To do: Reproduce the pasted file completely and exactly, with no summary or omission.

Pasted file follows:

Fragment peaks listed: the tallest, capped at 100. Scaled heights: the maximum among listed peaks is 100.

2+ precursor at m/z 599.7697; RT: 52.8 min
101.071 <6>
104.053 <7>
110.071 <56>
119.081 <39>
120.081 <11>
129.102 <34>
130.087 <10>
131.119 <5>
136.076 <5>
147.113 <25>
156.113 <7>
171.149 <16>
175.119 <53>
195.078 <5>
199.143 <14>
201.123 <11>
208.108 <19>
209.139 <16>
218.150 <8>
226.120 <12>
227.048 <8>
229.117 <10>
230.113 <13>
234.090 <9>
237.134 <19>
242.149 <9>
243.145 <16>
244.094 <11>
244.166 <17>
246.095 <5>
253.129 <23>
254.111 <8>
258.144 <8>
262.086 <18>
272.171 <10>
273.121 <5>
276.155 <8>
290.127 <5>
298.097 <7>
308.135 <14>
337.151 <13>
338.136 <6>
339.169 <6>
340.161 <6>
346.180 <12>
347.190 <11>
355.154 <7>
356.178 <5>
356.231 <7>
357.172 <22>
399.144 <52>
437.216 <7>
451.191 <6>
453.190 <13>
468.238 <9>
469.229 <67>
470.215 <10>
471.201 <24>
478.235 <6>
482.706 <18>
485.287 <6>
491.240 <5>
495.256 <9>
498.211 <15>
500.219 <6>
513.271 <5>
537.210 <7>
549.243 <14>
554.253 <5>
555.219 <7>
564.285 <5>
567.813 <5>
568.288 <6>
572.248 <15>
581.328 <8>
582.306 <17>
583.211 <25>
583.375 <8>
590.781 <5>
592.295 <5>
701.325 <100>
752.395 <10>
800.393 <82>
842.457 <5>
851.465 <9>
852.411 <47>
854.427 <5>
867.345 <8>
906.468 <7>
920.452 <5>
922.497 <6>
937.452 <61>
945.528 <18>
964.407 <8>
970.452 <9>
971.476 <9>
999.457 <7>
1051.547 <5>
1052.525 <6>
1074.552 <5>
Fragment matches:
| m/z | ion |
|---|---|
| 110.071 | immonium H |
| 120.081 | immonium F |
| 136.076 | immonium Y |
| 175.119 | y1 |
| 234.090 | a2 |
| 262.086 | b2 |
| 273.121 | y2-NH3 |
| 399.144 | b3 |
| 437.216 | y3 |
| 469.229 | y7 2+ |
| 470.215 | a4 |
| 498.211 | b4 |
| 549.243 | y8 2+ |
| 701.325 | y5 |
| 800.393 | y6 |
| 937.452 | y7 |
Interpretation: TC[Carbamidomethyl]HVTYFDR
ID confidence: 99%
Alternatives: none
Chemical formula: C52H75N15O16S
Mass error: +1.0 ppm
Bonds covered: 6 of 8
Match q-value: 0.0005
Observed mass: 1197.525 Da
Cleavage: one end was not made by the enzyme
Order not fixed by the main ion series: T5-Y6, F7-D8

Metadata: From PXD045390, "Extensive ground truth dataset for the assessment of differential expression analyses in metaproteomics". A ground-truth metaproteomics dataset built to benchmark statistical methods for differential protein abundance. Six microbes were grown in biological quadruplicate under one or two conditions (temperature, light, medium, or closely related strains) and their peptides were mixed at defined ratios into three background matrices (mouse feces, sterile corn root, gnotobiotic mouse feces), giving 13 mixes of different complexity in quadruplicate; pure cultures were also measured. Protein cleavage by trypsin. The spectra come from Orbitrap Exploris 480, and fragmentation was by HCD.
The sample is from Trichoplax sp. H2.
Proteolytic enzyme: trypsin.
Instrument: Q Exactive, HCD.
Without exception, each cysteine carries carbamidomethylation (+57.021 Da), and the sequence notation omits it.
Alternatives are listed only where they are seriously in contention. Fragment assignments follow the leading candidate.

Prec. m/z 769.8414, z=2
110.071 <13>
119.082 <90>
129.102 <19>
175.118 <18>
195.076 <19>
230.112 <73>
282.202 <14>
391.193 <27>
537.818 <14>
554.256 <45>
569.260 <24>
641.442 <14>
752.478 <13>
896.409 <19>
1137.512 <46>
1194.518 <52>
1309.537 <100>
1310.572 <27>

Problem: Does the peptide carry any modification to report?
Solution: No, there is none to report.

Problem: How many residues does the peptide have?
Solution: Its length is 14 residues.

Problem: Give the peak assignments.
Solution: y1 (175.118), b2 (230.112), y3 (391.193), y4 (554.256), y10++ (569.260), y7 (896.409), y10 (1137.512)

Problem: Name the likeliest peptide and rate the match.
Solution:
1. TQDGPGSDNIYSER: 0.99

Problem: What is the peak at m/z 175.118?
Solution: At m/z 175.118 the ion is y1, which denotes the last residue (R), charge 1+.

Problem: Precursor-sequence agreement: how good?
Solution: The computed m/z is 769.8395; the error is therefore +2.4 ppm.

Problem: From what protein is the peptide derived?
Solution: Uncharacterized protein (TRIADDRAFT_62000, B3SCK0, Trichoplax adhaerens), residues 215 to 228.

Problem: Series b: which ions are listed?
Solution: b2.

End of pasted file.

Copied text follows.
Fragment peaks listed: the tallest, capped at 100. Scaled heights: the maximum among listed peaks is 100.

2+ precursor at m/z 599.7697; RT: 52.8 min
101.071 <6>
104.053 <7>
110.071 <56>
119.081 <39>
120.081 <11>
129.102 <34>
130.087 <10>
131.119 <5>
136.076 <5>
147.113 <25>
156.113 <7>
171.149 <16>
175.119 <53>
195.078 <5>
199.143 <14>
201.123 <11>
208.108 <19>
209.139 <16>
218.150 <8>
226.120 <12>
227.048 <8>
229.117 <10>
230.113 <13>
234.090 <9>
237.134 <19>
242.149 <9>
243.145 <16>
244.094 <11>
244.166 <17>
246.095 <5>
253.129 <23>
254.111 <8>
258.144 <8>
262.086 <18>
272.171 <10>
273.121 <5>
276.155 <8>
290.127 <5>
298.097 <7>
308.135 <14>
337.151 <13>
338.136 <6>
339.169 <6>
340.161 <6>
346.180 <12>
347.190 <11>
355.154 <7>
356.178 <5>
356.231 <7>
357.172 <22>
399.144 <52>
437.216 <7>
451.191 <6>
453.190 <13>
468.238 <9>
469.229 <67>
470.215 <10>
471.201 <24>
478.235 <6>
482.706 <18>
485.287 <6>
491.240 <5>
495.256 <9>
498.211 <15>
500.219 <6>
513.271 <5>
537.210 <7>
549.243 <14>
554.253 <5>
555.219 <7>
564.285 <5>
567.813 <5>
568.288 <6>
572.248 <15>
581.328 <8>
582.306 <17>
583.211 <25>
583.375 <8>
590.781 <5>
592.295 <5>
701.325 <100>
752.395 <10>
800.393 <82>
842.457 <5>
851.465 <9>
852.411 <47>
854.427 <5>
867.345 <8>
906.468 <7>
920.452 <5>
922.497 <6>
937.452 <61>
945.528 <18>
964.407 <8>
970.452 <9>
971.476 <9>
999.457 <7>
1051.547 <5>
1052.525 <6>
1074.552 <5>
Fragment matches:
| m/z | ion |
|---|---|
| 110.071 | immonium H |
| 120.081 | immonium F |
| 136.076 | immonium Y |
| 175.119 | y1 |
| 234.090 | a2 |
| 262.086 | b2 |
| 273.121 | y2-NH3 |
| 399.144 | b3 |
| 437.216 | y3 |
| 469.229 | y7 2+ |
| 470.215 | a4 |
| 498.211 | b4 |
| 549.243 | y8 2+ |
| 701.325 | y5 |
| 800.393 | y6 |
| 937.452 | y7 |
Interpretation: TC[Carbamidomethyl]HVTYFDR
ID confidence: 99%
Alternatives: none
Chemical formula: C52H75N15O16S
Mass error: +1.0 ppm
Bonds covered: 6 of 8
Match q-value: 0.0005
Observed mass: 1197.525 Da
Cleavage: one end was not made by the enzyme
Order not fixed by the main ion series: T5-Y6, F7-D8

Metadata: From PXD045390, "Extensive ground truth dataset for the assessment of differential expression analyses in metaproteomics". A ground-truth metaproteomics dataset built to benchmark statistical methods for differential protein abundance. Six microbes were grown in biological quadruplicate under one or two conditions (temperature, light, medium, or closely related strains) and their peptides were mixed at defined ratios into three background matrices (mouse feces, sterile corn root, gnotobiotic mouse feces), giving 13 mixes of different complexity in quadruplicate; pure cultures were also measured. Protein cleavage by trypsin. The spectra come from Orbitrap Exploris 480, and fragmentation was by HCD.
The sample is from Trichoplax sp. H2.
Proteolytic enzyme: trypsin.
Instrument: Q Exactive, HCD.
Without exception, each cysteine carries carbamidomethylation (+57.021 Da), and the sequence notation omits it.
Alternatives are listed only where they are seriously in contention. Fragment assignments follow the leading candidate.

Prec. m/z 769.8414, z=2
110.071 <13>
119.082 <90>
129.102 <19>
175.118 <18>
195.076 <19>
230.112 <73>
282.202 <14>
391.193 <27>
537.818 <14>
554.256 <45>
569.260 <24>
641.442 <14>
752.478 <13>
896.409 <19>
1137.512 <46>
1194.518 <52>
1309.537 <100>
1310.572 <27>

Problem: Does the peptide carry any modification to report?
Solution: No, there is none to report.

Problem: How many residues does the peptide have?
Solution: Its length is 14 residues.

Problem: Give the peak assignments.
Solution: y1 (175.118), b2 (230.112), y3 (391.193), y4 (554.256), y10++ (569.260), y7 (896.409), y10 (1137.512)

Problem: Name the likeliest peptide and rate the match.
Solution:
1. TQDGPGSDNIYSER: 0.99

Problem: What is the peak at m/z 175.118?
Solution: At m/z 175.118 the ion is y1, which denotes the last residue (R), charge 1+.

Problem: Precursor-sequence agreement: how good?
Solution: The computed m/z is 769.8395; the error is therefore +2.4 ppm.

Problem: From what protein is the peptide derived?
Solution: Uncharacterized protein (TRIADDRAFT_62000, B3SCK0, Trichoplax adhaerens), residues 215 to 228.

Problem: Series b: which ions are listed?
Solution: b2.